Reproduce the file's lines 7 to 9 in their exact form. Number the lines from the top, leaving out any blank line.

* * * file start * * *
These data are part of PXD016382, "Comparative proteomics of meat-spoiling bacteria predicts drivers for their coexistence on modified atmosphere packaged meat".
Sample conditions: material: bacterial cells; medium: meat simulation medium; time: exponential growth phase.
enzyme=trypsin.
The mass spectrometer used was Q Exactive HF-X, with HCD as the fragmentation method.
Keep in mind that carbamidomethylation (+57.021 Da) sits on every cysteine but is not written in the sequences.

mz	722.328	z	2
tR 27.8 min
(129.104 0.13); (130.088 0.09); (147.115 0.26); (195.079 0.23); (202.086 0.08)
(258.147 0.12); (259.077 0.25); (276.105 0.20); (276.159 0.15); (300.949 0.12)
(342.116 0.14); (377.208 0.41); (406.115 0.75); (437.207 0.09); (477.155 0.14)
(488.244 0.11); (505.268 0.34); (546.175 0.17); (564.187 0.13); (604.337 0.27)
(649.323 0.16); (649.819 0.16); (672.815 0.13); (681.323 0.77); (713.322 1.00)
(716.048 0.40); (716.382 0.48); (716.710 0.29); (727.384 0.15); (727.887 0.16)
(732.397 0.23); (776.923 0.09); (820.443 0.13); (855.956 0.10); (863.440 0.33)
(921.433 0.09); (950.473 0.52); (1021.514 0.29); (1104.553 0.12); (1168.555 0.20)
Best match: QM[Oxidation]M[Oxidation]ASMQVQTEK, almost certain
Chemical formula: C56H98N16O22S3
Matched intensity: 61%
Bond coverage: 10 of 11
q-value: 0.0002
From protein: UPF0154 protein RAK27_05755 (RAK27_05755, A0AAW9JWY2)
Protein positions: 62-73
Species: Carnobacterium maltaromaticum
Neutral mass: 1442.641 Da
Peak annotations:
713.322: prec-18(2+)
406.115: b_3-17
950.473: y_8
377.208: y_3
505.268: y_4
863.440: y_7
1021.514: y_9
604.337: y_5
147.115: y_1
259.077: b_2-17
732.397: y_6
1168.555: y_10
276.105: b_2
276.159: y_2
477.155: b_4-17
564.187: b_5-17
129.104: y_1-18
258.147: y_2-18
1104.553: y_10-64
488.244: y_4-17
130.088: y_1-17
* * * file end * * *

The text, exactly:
tR 27.8 min
(129.104 0.13); (130.088 0.09); (147.115 0.26); (195.079 0.23); (202.086 0.08)
(258.147 0.12); (259.077 0.25); (276.105 0.20); (276.159 0.15); (300.949 0.12)